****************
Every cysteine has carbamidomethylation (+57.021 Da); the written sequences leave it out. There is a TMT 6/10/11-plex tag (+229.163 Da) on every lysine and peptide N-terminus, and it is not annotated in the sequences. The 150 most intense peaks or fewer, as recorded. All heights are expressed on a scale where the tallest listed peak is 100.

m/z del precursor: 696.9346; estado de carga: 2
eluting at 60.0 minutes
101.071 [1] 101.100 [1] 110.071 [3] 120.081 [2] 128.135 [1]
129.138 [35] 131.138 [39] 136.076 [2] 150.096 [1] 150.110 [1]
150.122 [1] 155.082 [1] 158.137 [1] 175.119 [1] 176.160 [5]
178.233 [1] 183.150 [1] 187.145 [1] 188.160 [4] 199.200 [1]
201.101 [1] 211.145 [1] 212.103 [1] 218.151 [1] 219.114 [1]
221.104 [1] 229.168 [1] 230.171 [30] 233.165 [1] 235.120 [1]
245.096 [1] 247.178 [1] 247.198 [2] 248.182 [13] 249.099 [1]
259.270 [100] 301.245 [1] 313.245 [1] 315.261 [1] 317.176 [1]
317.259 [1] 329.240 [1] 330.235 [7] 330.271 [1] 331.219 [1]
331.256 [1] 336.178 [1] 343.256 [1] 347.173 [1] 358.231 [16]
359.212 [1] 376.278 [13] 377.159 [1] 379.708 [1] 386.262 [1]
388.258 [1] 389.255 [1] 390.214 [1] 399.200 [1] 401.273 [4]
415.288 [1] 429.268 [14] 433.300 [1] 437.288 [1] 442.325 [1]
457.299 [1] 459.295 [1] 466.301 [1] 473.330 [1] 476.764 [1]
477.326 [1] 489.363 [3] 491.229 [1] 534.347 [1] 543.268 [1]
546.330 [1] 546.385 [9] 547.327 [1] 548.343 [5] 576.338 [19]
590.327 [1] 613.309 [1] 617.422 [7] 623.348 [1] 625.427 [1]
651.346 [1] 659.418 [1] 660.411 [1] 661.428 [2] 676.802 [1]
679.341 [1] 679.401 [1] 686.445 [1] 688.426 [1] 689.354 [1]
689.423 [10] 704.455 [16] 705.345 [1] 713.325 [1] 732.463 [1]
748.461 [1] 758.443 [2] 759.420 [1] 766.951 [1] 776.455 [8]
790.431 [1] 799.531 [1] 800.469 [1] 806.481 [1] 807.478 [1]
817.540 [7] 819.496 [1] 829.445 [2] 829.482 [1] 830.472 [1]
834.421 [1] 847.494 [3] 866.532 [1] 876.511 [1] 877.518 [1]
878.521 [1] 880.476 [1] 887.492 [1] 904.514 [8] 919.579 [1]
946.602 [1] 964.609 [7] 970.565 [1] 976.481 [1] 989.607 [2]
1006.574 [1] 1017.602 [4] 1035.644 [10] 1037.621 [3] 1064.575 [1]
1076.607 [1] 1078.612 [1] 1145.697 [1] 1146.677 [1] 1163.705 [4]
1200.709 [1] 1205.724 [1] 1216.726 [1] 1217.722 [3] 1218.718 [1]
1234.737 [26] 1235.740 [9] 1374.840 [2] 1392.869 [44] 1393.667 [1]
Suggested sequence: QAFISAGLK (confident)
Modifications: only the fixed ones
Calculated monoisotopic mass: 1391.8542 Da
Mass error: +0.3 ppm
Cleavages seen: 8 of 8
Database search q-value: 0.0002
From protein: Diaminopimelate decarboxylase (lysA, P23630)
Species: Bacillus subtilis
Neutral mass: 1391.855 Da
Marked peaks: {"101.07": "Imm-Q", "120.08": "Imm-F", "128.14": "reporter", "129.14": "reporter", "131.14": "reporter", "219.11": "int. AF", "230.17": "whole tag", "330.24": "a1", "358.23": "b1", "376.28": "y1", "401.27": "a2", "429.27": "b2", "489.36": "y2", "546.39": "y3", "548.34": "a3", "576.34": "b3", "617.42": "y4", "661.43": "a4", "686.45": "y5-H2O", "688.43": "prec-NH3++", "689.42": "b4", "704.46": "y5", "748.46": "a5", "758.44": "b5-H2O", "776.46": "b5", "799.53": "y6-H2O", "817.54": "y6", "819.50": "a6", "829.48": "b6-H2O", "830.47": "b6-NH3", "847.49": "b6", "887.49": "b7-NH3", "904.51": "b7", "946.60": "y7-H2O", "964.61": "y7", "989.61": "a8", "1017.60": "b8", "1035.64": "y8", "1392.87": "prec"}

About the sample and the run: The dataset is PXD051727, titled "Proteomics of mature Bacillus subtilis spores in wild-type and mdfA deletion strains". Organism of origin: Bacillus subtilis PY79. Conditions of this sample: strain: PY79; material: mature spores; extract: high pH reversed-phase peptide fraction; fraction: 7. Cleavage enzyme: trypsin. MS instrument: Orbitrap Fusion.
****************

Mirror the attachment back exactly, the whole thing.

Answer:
Every cysteine has carbamidomethylation (+57.021 Da); the written sequences leave it out. There is a TMT 6/10/11-plex tag (+229.163 Da) on every lysine and peptide N-terminus, and it is not annotated in the sequences. The 150 most intense peaks or fewer, as recorded. All heights are expressed on a scale where the tallest listed peak is 100.

m/z del precursor: 696.9346; estado de carga: 2
eluting at 60.0 minutes
101.071 [1] 101.100 [1] 110.071 [3] 120.081 [2] 128.135 [1]
129.138 [35] 131.138 [39] 136.076 [2] 150.096 [1] 150.110 [1]
150.122 [1] 155.082 [1] 158.137 [1] 175.119 [1] 176.160 [5]
178.233 [1] 183.150 [1] 187.145 [1] 188.160 [4] 199.200 [1]
201.101 [1] 211.145 [1] 212.103 [1] 218.151 [1] 219.114 [1]
221.104 [1] 229.168 [1] 230.171 [30] 233.165 [1] 235.120 [1]
245.096 [1] 247.178 [1] 247.198 [2] 248.182 [13] 249.099 [1]
259.270 [100] 301.245 [1] 313.245 [1] 315.261 [1] 317.176 [1]
317.259 [1] 329.240 [1] 330.235 [7] 330.271 [1] 331.219 [1]
331.256 [1] 336.178 [1] 343.256 [1] 347.173 [1] 358.231 [16]
359.212 [1] 376.278 [13] 377.159 [1] 379.708 [1] 386.262 [1]
388.258 [1] 389.255 [1] 390.214 [1] 399.200 [1] 401.273 [4]
415.288 [1] 429.268 [14] 433.300 [1] 437.288 [1] 442.325 [1]
457.299 [1] 459.295 [1] 466.301 [1] 473.330 [1] 476.764 [1]
477.326 [1] 489.363 [3] 491.229 [1] 534.347 [1] 543.268 [1]
546.330 [1] 546.385 [9] 547.327 [1] 548.343 [5] 576.338 [19]
590.327 [1] 613.309 [1] 617.422 [7] 623.348 [1] 625.427 [1]
651.346 [1] 659.418 [1] 660.411 [1] 661.428 [2] 676.802 [1]
679.341 [1] 679.401 [1] 686.445 [1] 688.426 [1] 689.354 [1]
689.423 [10] 704.455 [16] 705.345 [1] 713.325 [1] 732.463 [1]
748.461 [1] 758.443 [2] 759.420 [1] 766.951 [1] 776.455 [8]
790.431 [1] 799.531 [1] 800.469 [1] 806.481 [1] 807.478 [1]
817.540 [7] 819.496 [1] 829.445 [2] 829.482 [1] 830.472 [1]
834.421 [1] 847.494 [3] 866.532 [1] 876.511 [1] 877.518 [1]
878.521 [1] 880.476 [1] 887.492 [1] 904.514 [8] 919.579 [1]
946.602 [1] 964.609 [7] 970.565 [1] 976.481 [1] 989.607 [2]
1006.574 [1] 1017.602 [4] 1035.644 [10] 1037.621 [3] 1064.575 [1]
1076.607 [1] 1078.612 [1] 1145.697 [1] 1146.677 [1] 1163.705 [4]
1200.709 [1] 1205.724 [1] 1216.726 [1] 1217.722 [3] 1218.718 [1]
1234.737 [26] 1235.740 [9] 1374.840 [2] 1392.869 [44] 1393.667 [1]
Suggested sequence: QAFISAGLK (confident)
Modifications: only the fixed ones
Calculated monoisotopic mass: 1391.8542 Da
Mass error: +0.3 ppm
Cleavages seen: 8 of 8
Database search q-value: 0.0002
From protein: Diaminopimelate decarboxylase (lysA, P23630)
Species: Bacillus subtilis
Neutral mass: 1391.855 Da
Marked peaks: {"101.07": "Imm-Q", "120.08": "Imm-F", "128.14": "reporter", "129.14": "reporter", "131.14": "reporter", "219.11": "int. AF", "230.17": "whole tag", "330.24": "a1", "358.23": "b1", "376.28": "y1", "401.27": "a2", "429.27": "b2", "489.36": "y2", "546.39": "y3", "548.34": "a3", "576.34": "b3", "617.42": "y4", "661.43": "a4", "686.45": "y5-H2O", "688.43": "prec-NH3++", "689.42": "b4", "704.46": "y5", "748.46": "a5", "758.44": "b5-H2O", "776.46": "b5", "799.53": "y6-H2O", "817.54": "y6", "819.50": "a6", "829.48": "b6-H2O", "830.47": "b6-NH3", "847.49": "b6", "887.49": "b7-NH3", "904.51": "b7", "946.60": "y7-H2O", "964.61": "y7", "989.61": "a8", "1017.60": "b8", "1035.64": "y8", "1392.87": "prec"}

About the sample and the run: The dataset is PXD051727, titled "Proteomics of mature Bacillus subtilis spores in wild-type and mdfA deletion strains". Organism of origin: Bacillus subtilis PY79. Conditions of this sample: strain: PY79; material: mature spores; extract: high pH reversed-phase peptide fraction; fraction: 7. Cleavage enzyme: trypsin. MS instrument: Orbitrap Fusion.